My friends keep asking how do I know about stuff happening? I now always answer: Twitter. Since I joined Twitter, I have ‘met’ some great people and one in particular I have been able to meet in person. He is Joel Solish (@foodie411).
About a year ago, Joel decided to eat more locally and I have loved following his tweets about food, sustainability and where to eat in Toronto (and am usually jealous!). Joel and partner @gilltrish want to create “a food-secure Province, County, and world, where the practices of producers and businesses we choose to support are in line with [their] personal levels of comfort, and desire to affect change”. In effect, this is about being local and making a real connection to the food and the people who make it.
The inaugural event was an “Olde Hunters Feast” at Beast Restaurant (@beastrestaurant). 7 courses, 7 wines, 6 chefs all to do with wild boar. Before I tell of the amazing experience, know this: I was still full into the next morning.
Course I: Charcuterie and Reif Estate Chenin Blanc. Each chef was asked to create an item for the plate. We had pate in bacon, spreads and overall goodness. My favourite was from Chef Jason Bangertner (Luma and Canteen, @chefbangertner). His was dark brown in colour, crunched with pistachio and mustard, while being sweet from beer.
Course II: Guinea Hen and Wild Boar face Tortière, with Elderberry house ketchup, shaved fennel salad and foie gras from our host chef Scott Vivian (Beast restaurant). To drink, Fielding Estates 2008 Jack Rabbit Flats Pinot Noir (@fieldingwinery). The rendered fat was the consistency and sweetness of sugar and WineGuyTO and I shared the pie. Great consistency in the filling and the pastry was so flaky which it should be considering it was made with fat.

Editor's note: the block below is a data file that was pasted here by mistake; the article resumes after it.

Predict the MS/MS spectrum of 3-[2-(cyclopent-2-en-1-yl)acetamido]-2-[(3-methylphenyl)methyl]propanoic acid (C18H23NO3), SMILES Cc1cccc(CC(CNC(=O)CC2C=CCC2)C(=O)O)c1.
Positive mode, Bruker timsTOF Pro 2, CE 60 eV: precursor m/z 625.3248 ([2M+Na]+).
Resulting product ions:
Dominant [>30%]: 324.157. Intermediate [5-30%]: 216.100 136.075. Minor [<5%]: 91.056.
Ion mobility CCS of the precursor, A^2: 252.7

Course III: Chupe de Chorizo by Chef Rossy Earle (@pancancooks). This dish is a Latin American stew, where she used wild boar chorizo with Yukon Gold potatoes and chick peas immersed in cococut, fire roasted tomatoes and charred red pepper broth. There was also sofrito criollo, salsa de fuego, wild boar chicharrón and homemade sour cream. I loved the crunchy bits on top and the subtle spice of the broth. A 2008 Lailey Vineyard Syrah went nicely with the stew. Its colour was a beautiful clear raspberry.
Course IV: A hand minced game sausage “en crepenette”, a mouseline guinea hen with smoked boar belly, braised cabbage and grain mustard from Jason Bangertner. As much as I loved his charcuterie, this was the least favourite of the courses for me. I wasn’t into the mousse, but the sausage was good. The 2027 Winery 2008 Riesling was a treat. Its colour was almost clear, with light notes and not too sweet. Will have to look for this one at the LCBO.
Course V: Steve Wilson from the Summit Golf and Country Club created Harvest Gold Mead Braised Wild Boar Shoulder “Dirty Hush Puppies” with carmalized onions and thyme infused honey drizzle, with sides of southern greens, smoked boar bits and buttermilk mashed potatoes. What was great about this was that the honey and mead used from Rosewood Winery (@rosewoodwine), which was also the paired wine, a 2008 Chardonnay Reserve. I will admit that by this point I wondered why I hadn’t worn sweatpants, because we were getting full!
Course VI: This was creative! Tom Davis of The Stockyards (@thestockyards) (which has been raved about on Twitter) made carbonara noodles out of the wild boar! This was topped by crackling crusted deep fried quail egg (which I ate! Mine was all yolk, yum!) and then on top of a buttermilk biscuit was Southern Fried Quail with wild boar and smoked apple sausage gravy. I really wanted to eat more it was so good, but I wasn’t sure if I could move. Our Rosehall Run (@rosehall_run) 2007 Cabernet Franc, with its spicyness, matched perfectly.
Course VII: Now dessert. Rachelle Vivian, the Pastry Chef at Beast, made the perfect ‘Timbet’: a doughnut rolled in wild boar bacon and sugar, filled with maple curd. I could have eaten the entire plate they were soooo sweet and rich. Unfortunately (for me) the last wine was a port, which I am not particular too. The Karlo Estates Van Alstine 2008 (port style) made the port drinkers happy and I did try it, it was light and fruity but I just wasn’t into it.
My hats off to Joel and Gill. The mix of people, the food, the venue were all superb. I can’t wait for the future events.
You can also find Living.Loving.Local on Facebook. Joel’s website is communityfoodist